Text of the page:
ECB published results of the financial stability review in November 2020. The financial stability review assesses the implications of the ongoing pandemic and the associated change in prospects for financial market functioning, debt sustainability, bank profitability, and the non-bank financial sector. Overall, the pandemic and its impact on macroeconomic prospects as well as sovereign, corporate, and household balance sheets continues to dominate the outlook for euro area financial stability. Macro-prudential policy must continue to focus on learning against undue deleveraging, supporting capital buffer usability, and developing an effective framework for non-bank financial sector.
The review sets out policy considerations for both the near term and the medium term. By providing a financial system-wide assessment of risks and vulnerabilities, the review also provides key input to the macro-prudential policy stance of ECB. This issue of the review contains two special features. The first feature analyzes the synergies between enacted policies and cross-country heterogeneity as well as financial stability considerations for phasing-out of the COVID-19 relief measures. The second feature examines how the low-for-even-longer interest rate environment may affect bank lending margins and, in turn, banks’ ability to lend to the real economy and overall financial stability.
The review highlights that vulnerabilities in the corporate sector are increasing as the pandemic evolves and their unearthing could test the resilience of euro area banks in the future. The ongoing extensive policy support is helping euro area corporates and households to cope with the fallout of the pandemic, but risks can arise either from a premature end to measures or from the prolonged support. Premature withdrawal of fiscal support, including government loan guarantees and statutory loan moratoria, could set back the economic recovery, transforming the corporate liquidity challenges observed at the outset of the pandemic turn into solvency issues. The sharp rise in corporate and sovereign indebtedness increases risks to financial stability from an emerging sovereign-corporate bank nexus in the medium-term, as banks and sovereigns alike are exposed to pandemic-induced risk faced by euro area firms.
For euro area banks that entered the pandemic with stronger balance sheets than at the time of the global financial crisis, a premature end of government guarantees and moratoria could lead to an additional wave of losses. They are also expected to face continued pressures on profitability, including from a weaker outlook for lending and continued structural challenges. Capital buffers of banks remain comfortable and should remain available to absorb losses and support lending for an extended period. Authorities need to monitor the effectiveness of policies to support buffer use and avert deleveraging. Looking beyond the pandemic, it is important for banks, together with the rest of the financial system, to manage the financial stability risks posed by climate change and support transition to a greener economy. A return to risk-taking by non-banks, including investment funds, also increases their vulnerability to outflows and losses, should corporate credit risks rise materially. These risks are accentuated by continued gaps in the macro-prudential framework for non-bank financial institutions.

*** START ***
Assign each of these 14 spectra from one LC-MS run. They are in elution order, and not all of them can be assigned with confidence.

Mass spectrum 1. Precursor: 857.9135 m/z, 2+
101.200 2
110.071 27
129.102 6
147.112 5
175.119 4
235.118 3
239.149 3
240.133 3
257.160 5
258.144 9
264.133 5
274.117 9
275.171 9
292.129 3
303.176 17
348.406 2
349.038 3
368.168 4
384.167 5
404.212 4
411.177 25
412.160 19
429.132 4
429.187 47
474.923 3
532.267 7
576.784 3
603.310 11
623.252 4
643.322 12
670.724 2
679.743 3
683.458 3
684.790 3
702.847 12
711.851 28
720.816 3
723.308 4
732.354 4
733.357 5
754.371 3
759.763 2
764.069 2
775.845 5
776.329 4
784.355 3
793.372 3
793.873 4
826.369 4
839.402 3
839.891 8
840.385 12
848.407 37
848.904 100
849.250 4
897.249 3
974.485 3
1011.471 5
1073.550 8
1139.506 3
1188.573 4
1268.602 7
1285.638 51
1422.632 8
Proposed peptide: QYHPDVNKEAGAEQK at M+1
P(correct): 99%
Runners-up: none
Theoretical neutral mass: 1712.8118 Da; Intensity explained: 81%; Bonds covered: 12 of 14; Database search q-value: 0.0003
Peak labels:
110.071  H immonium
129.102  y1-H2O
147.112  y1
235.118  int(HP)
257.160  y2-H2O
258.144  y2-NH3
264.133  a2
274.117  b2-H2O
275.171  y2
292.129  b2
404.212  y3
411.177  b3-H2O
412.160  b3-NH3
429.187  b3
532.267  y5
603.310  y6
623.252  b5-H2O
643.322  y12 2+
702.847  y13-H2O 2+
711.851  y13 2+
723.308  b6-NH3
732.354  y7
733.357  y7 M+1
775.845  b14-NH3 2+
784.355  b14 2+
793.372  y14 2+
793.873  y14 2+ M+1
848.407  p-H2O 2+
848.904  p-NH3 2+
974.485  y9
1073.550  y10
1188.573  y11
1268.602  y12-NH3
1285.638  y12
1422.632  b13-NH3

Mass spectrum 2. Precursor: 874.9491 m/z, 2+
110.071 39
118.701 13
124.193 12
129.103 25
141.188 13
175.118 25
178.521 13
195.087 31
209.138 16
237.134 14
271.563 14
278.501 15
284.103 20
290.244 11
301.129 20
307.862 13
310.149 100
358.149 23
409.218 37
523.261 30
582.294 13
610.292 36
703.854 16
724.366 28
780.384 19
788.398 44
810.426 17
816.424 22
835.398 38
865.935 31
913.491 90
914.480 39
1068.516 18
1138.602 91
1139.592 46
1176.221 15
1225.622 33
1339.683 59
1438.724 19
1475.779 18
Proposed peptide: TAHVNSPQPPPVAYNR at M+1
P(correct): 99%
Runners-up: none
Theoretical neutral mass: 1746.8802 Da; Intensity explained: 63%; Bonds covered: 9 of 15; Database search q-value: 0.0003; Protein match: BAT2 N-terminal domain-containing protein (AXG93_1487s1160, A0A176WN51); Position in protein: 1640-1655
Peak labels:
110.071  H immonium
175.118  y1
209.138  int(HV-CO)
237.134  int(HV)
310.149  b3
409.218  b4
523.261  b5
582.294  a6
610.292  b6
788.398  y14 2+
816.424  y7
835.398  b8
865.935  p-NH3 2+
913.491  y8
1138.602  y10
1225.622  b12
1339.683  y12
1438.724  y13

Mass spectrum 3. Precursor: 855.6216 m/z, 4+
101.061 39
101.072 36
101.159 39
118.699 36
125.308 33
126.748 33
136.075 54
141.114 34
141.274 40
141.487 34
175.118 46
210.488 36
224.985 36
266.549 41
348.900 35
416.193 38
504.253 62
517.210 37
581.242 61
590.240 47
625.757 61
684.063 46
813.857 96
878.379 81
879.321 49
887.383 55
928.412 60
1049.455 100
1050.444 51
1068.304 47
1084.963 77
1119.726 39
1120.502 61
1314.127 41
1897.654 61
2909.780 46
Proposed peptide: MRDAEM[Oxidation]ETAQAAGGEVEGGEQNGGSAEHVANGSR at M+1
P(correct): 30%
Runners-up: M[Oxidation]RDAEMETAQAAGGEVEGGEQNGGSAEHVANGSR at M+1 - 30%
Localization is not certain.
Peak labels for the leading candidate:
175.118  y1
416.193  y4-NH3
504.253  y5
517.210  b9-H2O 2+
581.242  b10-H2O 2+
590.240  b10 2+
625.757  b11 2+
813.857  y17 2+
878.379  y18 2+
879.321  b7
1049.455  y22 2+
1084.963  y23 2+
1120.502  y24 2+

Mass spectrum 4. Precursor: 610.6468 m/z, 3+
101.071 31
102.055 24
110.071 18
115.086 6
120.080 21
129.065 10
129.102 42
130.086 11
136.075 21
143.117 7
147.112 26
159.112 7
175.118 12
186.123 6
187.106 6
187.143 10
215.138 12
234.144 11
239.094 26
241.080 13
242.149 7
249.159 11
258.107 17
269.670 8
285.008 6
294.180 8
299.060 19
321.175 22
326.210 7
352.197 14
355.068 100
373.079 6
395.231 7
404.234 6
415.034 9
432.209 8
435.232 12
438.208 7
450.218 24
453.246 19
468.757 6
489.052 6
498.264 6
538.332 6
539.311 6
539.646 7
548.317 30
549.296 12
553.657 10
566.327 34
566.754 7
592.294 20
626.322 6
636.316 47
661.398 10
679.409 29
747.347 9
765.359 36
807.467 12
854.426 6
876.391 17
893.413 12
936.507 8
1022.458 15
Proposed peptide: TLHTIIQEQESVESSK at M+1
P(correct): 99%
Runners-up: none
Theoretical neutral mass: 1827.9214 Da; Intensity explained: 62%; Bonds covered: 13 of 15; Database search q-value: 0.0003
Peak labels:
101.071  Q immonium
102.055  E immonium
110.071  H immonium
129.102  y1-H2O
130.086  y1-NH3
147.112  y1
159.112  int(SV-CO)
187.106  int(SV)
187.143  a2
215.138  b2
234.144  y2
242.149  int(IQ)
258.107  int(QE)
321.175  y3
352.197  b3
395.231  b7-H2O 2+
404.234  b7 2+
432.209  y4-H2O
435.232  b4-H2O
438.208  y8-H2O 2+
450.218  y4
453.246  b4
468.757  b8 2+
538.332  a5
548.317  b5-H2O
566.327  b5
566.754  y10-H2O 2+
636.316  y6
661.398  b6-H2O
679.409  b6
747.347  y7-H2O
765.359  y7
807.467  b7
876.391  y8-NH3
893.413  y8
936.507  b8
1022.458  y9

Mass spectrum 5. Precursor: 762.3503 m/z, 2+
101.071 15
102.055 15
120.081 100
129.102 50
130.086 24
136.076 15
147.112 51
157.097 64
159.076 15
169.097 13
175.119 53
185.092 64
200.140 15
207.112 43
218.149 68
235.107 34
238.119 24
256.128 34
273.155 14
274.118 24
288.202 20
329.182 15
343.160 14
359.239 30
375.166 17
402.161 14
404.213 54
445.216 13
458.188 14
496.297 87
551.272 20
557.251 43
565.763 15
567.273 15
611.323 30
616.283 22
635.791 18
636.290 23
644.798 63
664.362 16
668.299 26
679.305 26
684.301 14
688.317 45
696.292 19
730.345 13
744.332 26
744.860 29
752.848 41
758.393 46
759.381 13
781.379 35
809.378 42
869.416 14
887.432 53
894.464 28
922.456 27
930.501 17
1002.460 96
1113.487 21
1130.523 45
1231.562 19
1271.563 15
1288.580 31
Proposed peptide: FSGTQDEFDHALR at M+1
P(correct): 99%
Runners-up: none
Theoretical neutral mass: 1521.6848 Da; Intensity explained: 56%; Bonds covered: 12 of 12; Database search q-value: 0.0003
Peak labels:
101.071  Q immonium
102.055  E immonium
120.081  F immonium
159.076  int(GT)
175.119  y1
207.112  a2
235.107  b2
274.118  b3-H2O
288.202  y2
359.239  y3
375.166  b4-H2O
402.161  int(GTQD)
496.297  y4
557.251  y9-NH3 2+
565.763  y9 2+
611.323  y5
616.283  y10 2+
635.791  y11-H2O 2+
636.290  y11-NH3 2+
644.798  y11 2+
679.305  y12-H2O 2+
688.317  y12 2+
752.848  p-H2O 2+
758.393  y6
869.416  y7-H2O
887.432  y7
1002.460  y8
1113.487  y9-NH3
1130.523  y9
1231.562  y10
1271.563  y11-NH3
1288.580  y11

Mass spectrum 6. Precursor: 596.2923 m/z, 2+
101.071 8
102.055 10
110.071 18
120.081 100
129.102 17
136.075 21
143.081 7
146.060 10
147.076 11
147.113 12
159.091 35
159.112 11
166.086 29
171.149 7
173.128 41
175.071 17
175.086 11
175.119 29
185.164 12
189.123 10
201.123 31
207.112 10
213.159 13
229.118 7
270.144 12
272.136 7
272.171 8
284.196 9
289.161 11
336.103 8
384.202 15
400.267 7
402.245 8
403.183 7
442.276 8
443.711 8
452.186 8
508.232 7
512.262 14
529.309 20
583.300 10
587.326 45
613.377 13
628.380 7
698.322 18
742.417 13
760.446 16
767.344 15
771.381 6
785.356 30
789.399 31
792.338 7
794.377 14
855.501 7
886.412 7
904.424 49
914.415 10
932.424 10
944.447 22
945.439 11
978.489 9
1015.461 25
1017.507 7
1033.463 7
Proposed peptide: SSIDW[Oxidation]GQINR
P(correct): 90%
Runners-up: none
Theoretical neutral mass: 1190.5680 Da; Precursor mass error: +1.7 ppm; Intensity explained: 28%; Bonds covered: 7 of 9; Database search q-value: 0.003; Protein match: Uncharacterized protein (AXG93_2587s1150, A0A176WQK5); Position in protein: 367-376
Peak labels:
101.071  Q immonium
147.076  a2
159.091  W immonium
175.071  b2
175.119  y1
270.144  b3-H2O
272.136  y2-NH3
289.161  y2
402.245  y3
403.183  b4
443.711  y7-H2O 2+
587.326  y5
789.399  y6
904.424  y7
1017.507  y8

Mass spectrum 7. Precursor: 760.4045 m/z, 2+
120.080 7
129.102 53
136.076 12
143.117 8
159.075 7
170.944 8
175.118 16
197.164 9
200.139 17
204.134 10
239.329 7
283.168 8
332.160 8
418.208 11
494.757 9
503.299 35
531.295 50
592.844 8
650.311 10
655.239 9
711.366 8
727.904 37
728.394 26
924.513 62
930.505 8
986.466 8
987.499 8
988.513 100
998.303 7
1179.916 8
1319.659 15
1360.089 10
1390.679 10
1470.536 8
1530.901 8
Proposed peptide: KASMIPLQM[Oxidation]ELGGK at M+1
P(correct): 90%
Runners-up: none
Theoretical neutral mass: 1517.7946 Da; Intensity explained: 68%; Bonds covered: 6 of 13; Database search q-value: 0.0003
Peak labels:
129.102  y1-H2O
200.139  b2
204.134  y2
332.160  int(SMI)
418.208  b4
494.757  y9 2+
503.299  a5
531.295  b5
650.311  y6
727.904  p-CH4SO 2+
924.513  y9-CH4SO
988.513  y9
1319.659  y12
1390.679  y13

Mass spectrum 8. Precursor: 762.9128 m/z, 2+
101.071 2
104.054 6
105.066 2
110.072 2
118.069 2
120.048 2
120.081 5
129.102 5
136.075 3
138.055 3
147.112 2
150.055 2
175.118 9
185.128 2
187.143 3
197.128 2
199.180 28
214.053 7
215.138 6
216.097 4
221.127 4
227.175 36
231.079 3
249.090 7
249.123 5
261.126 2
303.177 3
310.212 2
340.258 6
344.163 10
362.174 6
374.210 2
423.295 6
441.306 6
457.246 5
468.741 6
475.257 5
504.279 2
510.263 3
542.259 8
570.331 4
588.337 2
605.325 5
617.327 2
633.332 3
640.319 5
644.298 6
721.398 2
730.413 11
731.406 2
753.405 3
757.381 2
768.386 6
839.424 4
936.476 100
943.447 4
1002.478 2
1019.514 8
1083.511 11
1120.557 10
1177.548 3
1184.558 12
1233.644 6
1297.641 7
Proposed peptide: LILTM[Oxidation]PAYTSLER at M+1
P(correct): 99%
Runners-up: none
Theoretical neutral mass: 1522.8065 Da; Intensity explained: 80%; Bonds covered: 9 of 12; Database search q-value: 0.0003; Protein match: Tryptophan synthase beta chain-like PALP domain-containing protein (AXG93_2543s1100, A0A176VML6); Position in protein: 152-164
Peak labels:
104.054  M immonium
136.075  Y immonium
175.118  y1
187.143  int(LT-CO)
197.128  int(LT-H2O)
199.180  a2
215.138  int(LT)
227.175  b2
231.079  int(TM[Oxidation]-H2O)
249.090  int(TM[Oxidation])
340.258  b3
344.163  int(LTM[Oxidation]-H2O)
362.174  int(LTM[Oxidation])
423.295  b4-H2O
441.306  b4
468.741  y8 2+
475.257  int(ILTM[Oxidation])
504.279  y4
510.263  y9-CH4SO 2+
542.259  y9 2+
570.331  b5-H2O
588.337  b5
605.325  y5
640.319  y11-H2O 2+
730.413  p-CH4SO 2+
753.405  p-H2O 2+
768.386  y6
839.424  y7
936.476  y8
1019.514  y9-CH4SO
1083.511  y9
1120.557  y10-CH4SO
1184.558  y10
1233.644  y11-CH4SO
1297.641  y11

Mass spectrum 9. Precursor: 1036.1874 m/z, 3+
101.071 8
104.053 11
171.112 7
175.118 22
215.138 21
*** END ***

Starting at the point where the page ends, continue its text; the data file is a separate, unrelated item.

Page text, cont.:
Keywords: Europe EU Banking Financial Stability Review COVID-19 Macro-Prudential Policy Systemic Risk Credit Risk Liquidity Risk ECB
Leading economist; commercial real estate; performance forecasting, econometric infrastructure; data modeling; credit risk modeling; portfolio assessment; custom commercial real estate analysis; thought leader.
Across 35 years in banking, Blake has gained deep insights into the inner working of this sector. Over the last two decades, Blake has been an Operating Committee member, leading teams and executing strategies in Credit and Enterprise Risk as well as Line of Business. His focus over this time has been primarily Commercial/Corporate with particular emphasis on CRE. Blake has spent most of his career with large and mid-size banks. Blake joined Moody’s Analytics in 2021 after leading the transformation of the credit approval and reporting process at a $25 billion bank.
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